By Unknown Lamer from Slashdot's obama-weeps-gently department
writes "Looks like it might be the beginning of the end for webOS presence at HP, as The Register announced that they laid off 525 webOS developers." From the article: "HP is laying off up to 525 staff from its global webOS hardware biz, according to reports. The tech titan confirmed last month it is shuttering the unit that produced the ill-fated TouchPad and Pre3 devices. 'As communicated on 18 August, HP will discontinue the development of webOS devices within the fourth quarter of fiscal year 2011, which ends 31 Oct 2011,' an HP spokesperson told AllThingsD in the US."
So far it looks like just the hardware designers are being let go. The HP board happens to be meeting today
, possibly to discuss firing the current CEO
for failing to improve the company's financial prospects.Read Replies (0)
By Unknown Lamer from Slashdot's symbolics-wants-your-brains department
In his first accepted submission, MaxShaw
writes "repl.it is an online REPL that supports running code in 15+ languages, from Ruby to Scheme to QBasic, in the browser. It is intended as a tool for learning new languages and experimenting with code on the go. All the code is open sourced under the MIT license and available from GitHub."
(previously used to build Doom for the browser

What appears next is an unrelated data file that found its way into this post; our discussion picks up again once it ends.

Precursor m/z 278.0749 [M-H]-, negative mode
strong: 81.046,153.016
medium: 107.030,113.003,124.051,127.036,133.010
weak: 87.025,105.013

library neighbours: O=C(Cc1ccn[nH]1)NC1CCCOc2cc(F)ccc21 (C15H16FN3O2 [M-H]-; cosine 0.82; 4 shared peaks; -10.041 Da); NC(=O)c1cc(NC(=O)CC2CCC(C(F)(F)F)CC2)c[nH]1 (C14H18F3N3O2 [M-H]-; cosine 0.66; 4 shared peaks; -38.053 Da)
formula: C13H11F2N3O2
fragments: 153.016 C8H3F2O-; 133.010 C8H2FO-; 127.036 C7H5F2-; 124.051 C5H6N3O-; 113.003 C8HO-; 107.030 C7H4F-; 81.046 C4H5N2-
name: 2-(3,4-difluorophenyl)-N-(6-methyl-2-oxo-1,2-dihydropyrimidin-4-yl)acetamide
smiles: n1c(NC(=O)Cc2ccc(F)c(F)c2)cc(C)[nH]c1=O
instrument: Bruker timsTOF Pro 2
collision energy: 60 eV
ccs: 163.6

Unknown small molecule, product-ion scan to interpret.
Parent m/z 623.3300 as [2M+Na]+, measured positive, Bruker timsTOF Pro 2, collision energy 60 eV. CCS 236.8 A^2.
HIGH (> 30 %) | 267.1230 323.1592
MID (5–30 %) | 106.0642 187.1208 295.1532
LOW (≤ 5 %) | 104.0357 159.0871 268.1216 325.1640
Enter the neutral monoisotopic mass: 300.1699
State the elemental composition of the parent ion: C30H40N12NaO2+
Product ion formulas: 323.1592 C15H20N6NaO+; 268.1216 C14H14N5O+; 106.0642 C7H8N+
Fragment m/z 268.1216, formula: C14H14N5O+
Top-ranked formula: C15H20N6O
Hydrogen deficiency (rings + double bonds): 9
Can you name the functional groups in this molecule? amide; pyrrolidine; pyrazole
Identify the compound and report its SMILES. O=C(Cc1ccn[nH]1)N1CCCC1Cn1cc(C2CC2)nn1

). All evaluation occurs client side, but saved sessions are stored on their server.Read Replies (0)
By Unknown Lamer from Slashdot's we-have-the-technology department
An anonymous reader writes with a UW news item about a really neat new transistor design. From the release: "Human [sic, probably meant Electronic] devices, from light bulbs to iPods, send information using electrons. Human bodies and all other living things, on the other hand, send signals and perform work using ions or protons. Materials scientists at the University of Washington have built a novel transistor that uses protons, creating a key piece for devices that can communicate directly with living things. Among the many potential areas for application is that of prosthetic limbs."
The paper's abstract
is available, but the full paper is unfortunately Paywalled. The Rolandi research group
has a few other neat projects in related areas.Read Replies (0)